The push is especially important in the wake of the federal Affordable Care Act, which promises to change the business model for health care providers by, among other things, accelerating the trend toward lump sum allotments for patients and procedures, rather than reimbursement for days in a hospital bed or fees for a medical service.
“But it’s not just about money. It’s about finding the right place for the person,” Katz says.
Finding a place for Makhija was especially frustrating because, unlike many indigent patients, his relatives were ready and willing to care for him, says interim CEO Ghaly. “The problem,” she says, “was mainly logistical.”
In fact, Makhija was planning to return to India, according to his sister. “Nothing was going right for him there,” says Kiran Makhija, an account manager for a public relations firm in Dubai.
“He used to dream, talk, visualize, live and breathe U.S.A.,” she says. “He was the biggest fan of Oprah Winfrey and would lay awake late at night watching U.S. destinations on the Travel channel.” But after spending four years in New Jersey on a visa to work and study accounting, she says, he was laid off during the 2008 financial crash and never recovered.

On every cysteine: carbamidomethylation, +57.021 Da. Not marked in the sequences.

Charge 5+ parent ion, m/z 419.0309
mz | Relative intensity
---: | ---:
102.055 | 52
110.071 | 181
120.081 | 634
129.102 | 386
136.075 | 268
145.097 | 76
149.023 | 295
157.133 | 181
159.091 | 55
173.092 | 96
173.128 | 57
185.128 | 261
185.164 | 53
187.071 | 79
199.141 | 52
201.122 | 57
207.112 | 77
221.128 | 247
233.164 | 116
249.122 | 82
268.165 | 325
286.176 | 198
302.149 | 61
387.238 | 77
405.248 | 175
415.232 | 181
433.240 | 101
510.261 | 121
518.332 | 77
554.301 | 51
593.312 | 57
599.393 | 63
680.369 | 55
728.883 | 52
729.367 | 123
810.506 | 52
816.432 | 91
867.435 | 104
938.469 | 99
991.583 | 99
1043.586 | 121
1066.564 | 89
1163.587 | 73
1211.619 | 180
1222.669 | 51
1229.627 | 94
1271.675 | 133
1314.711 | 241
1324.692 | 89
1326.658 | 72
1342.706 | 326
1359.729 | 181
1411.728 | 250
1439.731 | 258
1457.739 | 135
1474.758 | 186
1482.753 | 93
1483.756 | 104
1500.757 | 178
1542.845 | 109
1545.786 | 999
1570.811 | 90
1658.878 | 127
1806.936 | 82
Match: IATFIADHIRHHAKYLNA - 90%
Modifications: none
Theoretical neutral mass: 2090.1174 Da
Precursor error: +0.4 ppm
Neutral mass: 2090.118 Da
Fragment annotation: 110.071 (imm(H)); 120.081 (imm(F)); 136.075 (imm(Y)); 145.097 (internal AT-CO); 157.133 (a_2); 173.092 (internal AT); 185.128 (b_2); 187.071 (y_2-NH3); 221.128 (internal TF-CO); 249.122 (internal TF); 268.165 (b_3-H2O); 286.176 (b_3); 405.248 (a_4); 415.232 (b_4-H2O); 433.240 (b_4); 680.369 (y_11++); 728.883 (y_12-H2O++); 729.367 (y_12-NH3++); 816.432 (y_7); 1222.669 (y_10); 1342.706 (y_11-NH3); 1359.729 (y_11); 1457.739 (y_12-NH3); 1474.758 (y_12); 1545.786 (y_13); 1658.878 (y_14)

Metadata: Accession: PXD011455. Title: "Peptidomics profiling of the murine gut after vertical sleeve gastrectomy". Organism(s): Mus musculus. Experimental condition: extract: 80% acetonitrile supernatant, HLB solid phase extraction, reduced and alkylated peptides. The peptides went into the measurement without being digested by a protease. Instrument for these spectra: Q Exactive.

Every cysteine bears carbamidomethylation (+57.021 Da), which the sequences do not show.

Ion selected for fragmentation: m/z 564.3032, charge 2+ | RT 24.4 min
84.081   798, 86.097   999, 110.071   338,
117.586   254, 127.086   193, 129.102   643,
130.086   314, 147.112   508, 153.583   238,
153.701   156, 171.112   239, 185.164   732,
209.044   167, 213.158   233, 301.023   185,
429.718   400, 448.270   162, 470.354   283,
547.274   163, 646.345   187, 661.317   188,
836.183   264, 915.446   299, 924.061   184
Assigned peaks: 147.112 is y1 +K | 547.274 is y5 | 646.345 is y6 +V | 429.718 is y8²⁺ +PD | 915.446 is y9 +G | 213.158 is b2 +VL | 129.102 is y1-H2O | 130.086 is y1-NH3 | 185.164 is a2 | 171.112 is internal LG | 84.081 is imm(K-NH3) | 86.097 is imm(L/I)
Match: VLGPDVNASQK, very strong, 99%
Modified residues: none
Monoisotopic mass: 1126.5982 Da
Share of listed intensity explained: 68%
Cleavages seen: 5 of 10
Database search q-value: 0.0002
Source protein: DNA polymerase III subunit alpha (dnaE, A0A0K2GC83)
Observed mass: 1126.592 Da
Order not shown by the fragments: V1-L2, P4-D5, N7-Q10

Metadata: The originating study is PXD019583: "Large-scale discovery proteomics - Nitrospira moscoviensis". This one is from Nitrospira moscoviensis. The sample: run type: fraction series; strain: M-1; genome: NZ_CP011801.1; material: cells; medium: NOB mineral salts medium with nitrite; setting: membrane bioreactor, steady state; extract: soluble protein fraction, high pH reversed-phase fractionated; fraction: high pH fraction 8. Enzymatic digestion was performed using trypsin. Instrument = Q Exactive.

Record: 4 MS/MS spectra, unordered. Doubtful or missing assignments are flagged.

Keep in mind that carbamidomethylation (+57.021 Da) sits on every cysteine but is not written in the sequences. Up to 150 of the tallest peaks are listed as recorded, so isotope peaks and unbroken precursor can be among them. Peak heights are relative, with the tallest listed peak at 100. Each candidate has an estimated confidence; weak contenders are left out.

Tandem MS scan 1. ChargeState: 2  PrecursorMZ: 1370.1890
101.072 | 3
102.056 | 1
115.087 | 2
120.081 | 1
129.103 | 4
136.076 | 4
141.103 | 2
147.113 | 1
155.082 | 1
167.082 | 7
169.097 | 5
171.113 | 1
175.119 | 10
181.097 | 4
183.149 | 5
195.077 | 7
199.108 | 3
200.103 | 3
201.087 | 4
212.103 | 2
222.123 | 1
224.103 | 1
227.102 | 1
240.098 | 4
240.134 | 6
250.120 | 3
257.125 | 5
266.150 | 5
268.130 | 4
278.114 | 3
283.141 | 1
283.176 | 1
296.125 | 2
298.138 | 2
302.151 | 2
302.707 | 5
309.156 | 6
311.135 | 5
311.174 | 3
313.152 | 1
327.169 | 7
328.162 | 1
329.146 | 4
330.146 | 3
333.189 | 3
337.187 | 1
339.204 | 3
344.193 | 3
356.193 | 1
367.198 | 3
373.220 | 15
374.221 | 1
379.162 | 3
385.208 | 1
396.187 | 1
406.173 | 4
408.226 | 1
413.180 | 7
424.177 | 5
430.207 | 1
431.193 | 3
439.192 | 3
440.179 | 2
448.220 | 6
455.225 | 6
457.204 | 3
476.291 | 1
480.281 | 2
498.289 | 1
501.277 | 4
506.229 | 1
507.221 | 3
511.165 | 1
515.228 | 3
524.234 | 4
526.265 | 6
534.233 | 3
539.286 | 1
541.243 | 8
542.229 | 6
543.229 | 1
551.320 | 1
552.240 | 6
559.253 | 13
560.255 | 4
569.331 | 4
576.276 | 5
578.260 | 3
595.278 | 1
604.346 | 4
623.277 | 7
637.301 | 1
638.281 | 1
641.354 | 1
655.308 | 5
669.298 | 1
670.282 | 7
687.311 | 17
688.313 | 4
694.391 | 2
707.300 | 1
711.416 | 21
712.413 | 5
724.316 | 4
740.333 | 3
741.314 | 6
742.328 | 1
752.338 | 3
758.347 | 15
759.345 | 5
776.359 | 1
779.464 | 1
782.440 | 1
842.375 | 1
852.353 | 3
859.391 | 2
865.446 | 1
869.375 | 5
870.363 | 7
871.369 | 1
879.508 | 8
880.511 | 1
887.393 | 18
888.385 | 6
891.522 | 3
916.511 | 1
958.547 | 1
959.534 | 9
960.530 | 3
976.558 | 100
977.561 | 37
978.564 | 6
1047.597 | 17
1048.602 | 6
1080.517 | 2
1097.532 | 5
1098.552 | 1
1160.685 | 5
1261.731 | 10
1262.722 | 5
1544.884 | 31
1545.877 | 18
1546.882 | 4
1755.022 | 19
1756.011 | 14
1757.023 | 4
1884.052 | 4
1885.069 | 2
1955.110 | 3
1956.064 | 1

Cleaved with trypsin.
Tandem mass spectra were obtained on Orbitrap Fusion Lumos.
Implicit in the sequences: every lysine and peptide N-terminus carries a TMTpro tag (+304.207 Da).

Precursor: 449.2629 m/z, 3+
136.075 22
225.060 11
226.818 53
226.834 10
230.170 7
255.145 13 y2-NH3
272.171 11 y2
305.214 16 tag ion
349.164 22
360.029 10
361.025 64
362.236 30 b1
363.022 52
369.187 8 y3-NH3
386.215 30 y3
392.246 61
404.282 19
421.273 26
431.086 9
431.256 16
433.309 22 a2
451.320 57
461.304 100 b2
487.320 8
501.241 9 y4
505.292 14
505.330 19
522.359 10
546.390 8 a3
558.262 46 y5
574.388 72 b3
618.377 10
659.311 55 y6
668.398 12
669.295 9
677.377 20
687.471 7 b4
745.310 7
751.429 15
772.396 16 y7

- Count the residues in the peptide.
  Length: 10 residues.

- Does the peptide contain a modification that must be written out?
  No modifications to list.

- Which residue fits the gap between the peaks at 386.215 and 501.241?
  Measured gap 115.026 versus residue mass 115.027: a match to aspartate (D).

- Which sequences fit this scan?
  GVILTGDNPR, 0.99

He moved to Los Angeles, hoping to find work, but couldn’t muster more than low-paying jobs in retail, according to Sahib Dudani, a family friend in Laguna Hills to whom Makhija had reached out. Dudani says the young man was living in a rented room in the Boyle Heights apartment, a few blocks from the site of the April 18, 2012, accident.
Hospital records show that paramedics rushed Makhija to the emergency room at 4:25 a.m. after a passerby saw him lying unconscious in an intersection near Soto Street and the I-10 Freeway. His legs were broken, his brain was traumatically injured and his body was marked with tire tracks, but no witnesses came forward and no arrests were made.